Bicyclists with JettRide began a 750-mile journey in Curtice heading toward New Jersey. Along the way, the group is raising awareness and funding for Duchenne Muscular Dystrophy, a form of the disease that affects boys.
MASSILLON Four days into a 750-mile journey, bicyclists with a mission jetted into town.
The group of 9 teens and young adults and three adult leaders are on a cross-country cycling tour raising funds and awareness for Duchenne Muscular Dystrophy, a form of MD that mostly affects boys.
Part of the Jett Foundation, JettRide will power through five states — Ohio, Pennsylvania, Maryland, West Virginia and New Jersey — over 16 days, riding for those who can’t. The foundation’s mission is to increase awareness of Duchenne by raising funding for research towad cure, while providing those affected with the disorder the opportunity to enjoy a full life.
“We move our legs because they can’t move theirs,” 19-year-old Ally Edwards said.
Edwards, of Toms River, N.J., is on the trip with her 14-year-old sister, Olivia. They are riding for their 13-year-old brother, Tanner.
Tanner was diagnosed with the disease at 3.
“He can’t stand. He can’t lift his arms to get food to his mouth,” the elder Edwards said. “Our mom is with him 24/7.”
Duchenne is a progressive muscle disorder which causes a loss of muscle function. As someone who is diagnosed with the disorder gets older their muscles weaken, making it harder for them to walk. Respiratory and heart functions suffer.
“Unfortunately, there is no cure,” Gary Rice, a program leader said. “We ride to raise awareness and funds for Duchenne.”
The group began their trek in Curtice near Toledo on Wednesday. They are making their way to Point Pleasant, N.J., staying with host families and others who open their hearts to the riders.
After a stop in Canal Fulton on Sunday for an ice cream cone at Oser’s, the group traveled the Towpath Trail with Canal Fulton City Manager Mark Cozy leading the way to Massillon. The group sought shelter at the Massillon Rec Center before heading on to Minerva on Monday to stay with another host family, whose son suffers from the disorder.
Rice said the stops they make along the way with families impacted by the disorder is inspiring. It shows them someone cares.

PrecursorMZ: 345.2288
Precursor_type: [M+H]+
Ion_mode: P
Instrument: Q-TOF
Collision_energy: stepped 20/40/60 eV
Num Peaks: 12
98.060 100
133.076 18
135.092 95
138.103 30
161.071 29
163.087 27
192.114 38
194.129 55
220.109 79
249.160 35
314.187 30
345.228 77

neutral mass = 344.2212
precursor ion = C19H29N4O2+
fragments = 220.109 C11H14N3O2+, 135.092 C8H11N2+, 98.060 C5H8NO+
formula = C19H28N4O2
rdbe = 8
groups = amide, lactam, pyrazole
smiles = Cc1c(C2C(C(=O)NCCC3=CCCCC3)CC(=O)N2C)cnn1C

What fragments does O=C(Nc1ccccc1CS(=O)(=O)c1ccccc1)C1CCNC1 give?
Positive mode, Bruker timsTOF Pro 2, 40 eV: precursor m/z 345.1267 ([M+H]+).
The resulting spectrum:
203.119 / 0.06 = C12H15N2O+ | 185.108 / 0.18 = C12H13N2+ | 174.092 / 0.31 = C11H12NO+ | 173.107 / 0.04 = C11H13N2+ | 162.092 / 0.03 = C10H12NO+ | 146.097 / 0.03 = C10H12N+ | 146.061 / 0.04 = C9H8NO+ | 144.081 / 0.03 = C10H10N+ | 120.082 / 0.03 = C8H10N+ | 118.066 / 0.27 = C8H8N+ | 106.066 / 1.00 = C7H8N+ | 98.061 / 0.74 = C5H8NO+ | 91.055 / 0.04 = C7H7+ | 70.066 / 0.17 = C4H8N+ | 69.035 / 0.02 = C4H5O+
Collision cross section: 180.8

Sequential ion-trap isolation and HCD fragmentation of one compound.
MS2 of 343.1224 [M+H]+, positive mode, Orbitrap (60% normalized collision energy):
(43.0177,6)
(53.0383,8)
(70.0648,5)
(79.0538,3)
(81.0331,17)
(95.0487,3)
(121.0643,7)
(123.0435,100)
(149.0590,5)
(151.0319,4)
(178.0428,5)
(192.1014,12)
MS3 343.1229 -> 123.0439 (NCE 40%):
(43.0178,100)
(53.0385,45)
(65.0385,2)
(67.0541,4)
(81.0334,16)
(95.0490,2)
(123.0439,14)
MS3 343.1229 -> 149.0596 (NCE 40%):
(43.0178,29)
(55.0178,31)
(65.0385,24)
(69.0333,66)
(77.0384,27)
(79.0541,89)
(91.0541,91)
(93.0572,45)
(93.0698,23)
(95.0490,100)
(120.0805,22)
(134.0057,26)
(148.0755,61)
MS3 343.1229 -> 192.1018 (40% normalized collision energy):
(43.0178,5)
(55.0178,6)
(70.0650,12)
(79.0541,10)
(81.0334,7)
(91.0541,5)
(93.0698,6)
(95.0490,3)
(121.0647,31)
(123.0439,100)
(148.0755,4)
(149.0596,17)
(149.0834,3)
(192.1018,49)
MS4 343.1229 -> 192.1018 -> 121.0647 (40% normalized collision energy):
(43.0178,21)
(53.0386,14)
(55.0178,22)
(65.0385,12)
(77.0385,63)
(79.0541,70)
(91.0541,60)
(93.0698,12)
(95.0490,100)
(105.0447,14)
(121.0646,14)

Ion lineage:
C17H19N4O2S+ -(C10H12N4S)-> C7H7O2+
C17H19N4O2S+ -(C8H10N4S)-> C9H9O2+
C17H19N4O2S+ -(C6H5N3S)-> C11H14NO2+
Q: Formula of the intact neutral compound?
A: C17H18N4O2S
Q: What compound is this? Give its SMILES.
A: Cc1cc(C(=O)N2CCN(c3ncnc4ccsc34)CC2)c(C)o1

The riders will continue through Ohio and into Pennsylvania, making stops along the way in Pittsburgh, Philadelphia and Gettysburg.
They ride eight or more hours a day, stopping for breaks, snacks and lunch before arriving at their nightly stop. Rice said the kids get to have some fun along the way.
Riders admit the days can be long, and the journey exhausting.
Emily Quitzau, of Mansfield, Mass., thought Ohio would be flatter, but is powering through the tough ride for her brother, 15-year-old Calvin, who has been living with Duchenne for 10 years.
“It’s taught me that life can be tough, but there are a lot worse things,” she said. “You just have to push through it.”
This is her second ride with the organization.
Calvin Wardle, of Wilton, Conn., was a late addition to the group — signing up just two days before they began.
A student at the University of Connecticut, the 20-year-old learned of the JettRide after volunteering at Camp Promise, a Jett Foundation-sponsored camp for kids with muscular disorders.
The physiology and neurobiology student had heard of Duchenne from a text book, but had no real contact with it until he went to camp.
“I made a lot of friends at the camp and learned about the ride,” he said. “We are able to spread awareness. My parents are so proud. They send a daily text telling me how proud they are of me. “
The group has raised more than $15,000 so far. To learn more about JettRide, visit jettride.com.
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